Narsingh's legal strategy to hinge on WADA code

Narsingh: Why would I dope when the Olympics are nearing? (1:29)

Narsingh Yadav believes that he is innocent and he is been intentionally targeted in the controversy (1:29)

Even as the media storm around his positive dope test plays out, wrestler Narsingh Yadav's fate rests on the National Anti Doping Agency (NADA) hearing in New Delhi on Wednesday. Here are some questions on the process to be followed:

Who will represent him?

He is being represented by Krida Legal, a Delhi-based law firm specializing in sports law. Managing partner Vidushpat Singhania, who will lead the defence, has previously served as secretary of the Mudgal panel that was ordered by the Supreme Court to look into the IPL scandal of 2013 and also defended fast bowler Pradeep Sangwan, who was found guilty of using an anabolic steroid during the 2013 IPL season. Singhania has already appeared before the three-member NADA panel at a preliminary hearing on Saturday. Wrestling Federation of India (WFI) president Brij Bhushan Sharan said the verdict should be known by Thursday.

What will the defence be?

Although Singhania wasn't available for comment, sports law experts believe he faces an uphill task to get Narsingh's suspension overturned. The onus on the defence team will be to prove that the substance found in Narsingh's body was taken inadvertently and that he might have been the victim of a conspiracy -- as Narsingh, his coaches as well as the WFI claims. In all probability, Singhania and his team will base their legal strategy around Article 10.4 and 10.5 of the World Anti-Doping Agency (WADA) code.

What's 10.4?

As per Article 10.4, which deals with 'Elimination of the Period of Ineligibility where there is No Fault or Negligence': "If an athlete or other person establishes in an individual case that he or she bears no fault or negligence, then the otherwise applicable period of ineligibility shall be eliminated."

And 10.5?

Article 10.5 deals with the 'Reduction of the Period of Ineligibility based on No Significant Fault or Negligence'. It states: "Specified substances where the anti-doping rule violation involves a specified substance, and the athlete or other person can establish no significant fault or negligence, then the period of ineligibility shall be, at a minimum, a reprimand and no period of ineligibility, and at a maximum, two years of ineligibility, depending on the athlete's or other person's degree of fault."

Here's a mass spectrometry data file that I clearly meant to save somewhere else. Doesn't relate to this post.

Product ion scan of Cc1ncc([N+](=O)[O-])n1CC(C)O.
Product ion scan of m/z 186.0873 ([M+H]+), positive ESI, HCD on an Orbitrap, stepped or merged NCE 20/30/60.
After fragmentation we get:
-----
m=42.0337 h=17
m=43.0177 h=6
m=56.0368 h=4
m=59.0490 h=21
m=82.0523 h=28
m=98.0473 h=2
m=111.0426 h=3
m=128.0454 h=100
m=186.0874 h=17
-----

Is there a precedent?

Since both his 'A' and 'B' samples have tested positive, Narsingh's case is not that he hasn't consumed the prohibited substance at all. As the WADA code allows him to escape with a "reprimand or no period of ineligibility" -- essentially a rap on the knuckles for not being careful enough -- his legal defence will focus on establishing that the banned drug was consumed unknowingly. They will also employ similar precedents from other sports to buttress their argument. Among the more prominent one involved one of the world's leading badminton players, Ratchanok Intanon, who was recently cleared to compete in Rio after having testing positive for a banned substance in May.

According to the Badminton World Federation (BWF), the drug found in Intanon's body was administered directly into a muscle tendon for medical reasons, a procedure permitted under the federation's rules. "The panel concluded that because the route of administration of the substance in the medical treatment process was intratendinous - an authorised administration route - no violation of the regulations was committed," the BWF had said in a statement.

And if the judgement goes against him?

If the outcome of this process doesn't go in Narsingh's favour, he does have some legal options to appeal. The course of action on that front, if needed, will be decided based on the nature of the verdict. But Narsingh and his camp will be hoping that with the Olympics imminent, he is able to convince the panel of his innocence.